Skepta – Konnichiwa
Konnichiwa is a genuine hijack on our fixed musical perceptions. No longer is grime a peripheral bellow of urban discontentment. Grime represents an active resistance to convention, a yearning for realism and an organic social commentary of British struggle. Skepta is flying the flag for the every-man.
Regardless of genre, Konnichiwa is what Britain needed: music at its most uncompromised. An album assembled from the fundamental mainstays of rap music. Authentic bars. Raw beats. Konnichiwa delivers on both fronts, especially beat wise.
As always, Skepta affirms his position as one of the wittiest lyricists in grime, dishing out bars that often, only he can get away with: “Got rude, that didn’t work/And your girl looks like she don’t work.”
KAYTRANADA – 99.9%
Encompassing an indefinite list of sub-genres, 99.9% is essentially a blitz of lo-fi synth and soulful groove. KAYTRANADA’s production style fizzes with somewhat versatile colour, morphing to complement the likes of Craig David and AlunaGeorge.
Albums with this brand of subdued sound barely trouble me with abstract meaning or metaphor, even if it’s blindingly present. The bottom-line is, are the melodies ‘tasty’? Well. They’re alright.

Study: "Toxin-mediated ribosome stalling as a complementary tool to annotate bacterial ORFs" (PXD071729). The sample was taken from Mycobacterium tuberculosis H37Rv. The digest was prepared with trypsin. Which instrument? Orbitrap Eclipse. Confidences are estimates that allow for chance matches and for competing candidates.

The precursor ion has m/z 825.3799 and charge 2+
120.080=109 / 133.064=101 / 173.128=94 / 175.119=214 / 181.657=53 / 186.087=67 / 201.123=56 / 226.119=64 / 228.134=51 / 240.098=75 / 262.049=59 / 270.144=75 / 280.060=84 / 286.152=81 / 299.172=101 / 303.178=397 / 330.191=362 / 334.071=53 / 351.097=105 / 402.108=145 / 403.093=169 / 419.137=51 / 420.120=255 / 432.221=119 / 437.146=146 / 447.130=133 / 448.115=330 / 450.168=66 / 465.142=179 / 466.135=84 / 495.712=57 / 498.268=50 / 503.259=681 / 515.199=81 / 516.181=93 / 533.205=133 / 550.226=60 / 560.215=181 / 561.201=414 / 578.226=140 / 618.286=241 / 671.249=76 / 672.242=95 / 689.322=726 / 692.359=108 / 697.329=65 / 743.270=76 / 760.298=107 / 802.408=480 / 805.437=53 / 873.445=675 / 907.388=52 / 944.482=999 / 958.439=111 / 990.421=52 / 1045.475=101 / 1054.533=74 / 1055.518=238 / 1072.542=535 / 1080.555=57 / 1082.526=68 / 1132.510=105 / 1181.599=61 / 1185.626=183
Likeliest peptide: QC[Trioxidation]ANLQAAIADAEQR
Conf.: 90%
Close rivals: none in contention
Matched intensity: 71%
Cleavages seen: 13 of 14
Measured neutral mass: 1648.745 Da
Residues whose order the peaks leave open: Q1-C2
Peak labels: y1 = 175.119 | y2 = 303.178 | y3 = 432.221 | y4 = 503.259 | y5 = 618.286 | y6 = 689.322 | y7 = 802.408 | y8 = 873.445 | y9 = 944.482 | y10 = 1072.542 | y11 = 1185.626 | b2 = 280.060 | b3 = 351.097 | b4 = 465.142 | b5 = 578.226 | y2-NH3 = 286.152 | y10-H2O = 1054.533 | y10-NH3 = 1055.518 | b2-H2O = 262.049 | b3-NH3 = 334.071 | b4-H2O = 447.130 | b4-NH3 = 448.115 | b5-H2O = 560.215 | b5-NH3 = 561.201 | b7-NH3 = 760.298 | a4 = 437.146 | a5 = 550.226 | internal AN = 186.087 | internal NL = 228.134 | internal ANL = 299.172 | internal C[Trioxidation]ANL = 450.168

It’s a meticulous point of debate that I’m about to offer. Electronic albums necessitate a certain amount of flow. Unfortunately, I think few too many melodies on 99.9% mutate into each other. By track eight, it starts to become a tad weary, at that point the album starts to rely on casual vibe alone.
LUH – Spiritual Songs for Lovers to Sing
I’ll be honest, I wasn’t expecting an album – in 2016 – that would blow Bowie’s encapsulating farewell, Blackstar, out the water. Spiritual Songs for Lovers to Sing is a cathartic chorale of distortion soaked in the iniquity of humankind.
LUH haven’t fashioned a passive listen here. Instrumentally, this album is a harrowing barrage. Reading this, it must sound nothing short of ghastly. This album is unexplainable. LUH animate the screams of redemption in the most musically gorgeous way possible.
With warped synths, thumping percussion and some trademark roars from Ellery Roberts, if you take away one track from this LP, let it be $ORO – an inciting, elaborate critique of capitalist society. Note the subtle pop shot at the music industry by showering the vocal in auto tune.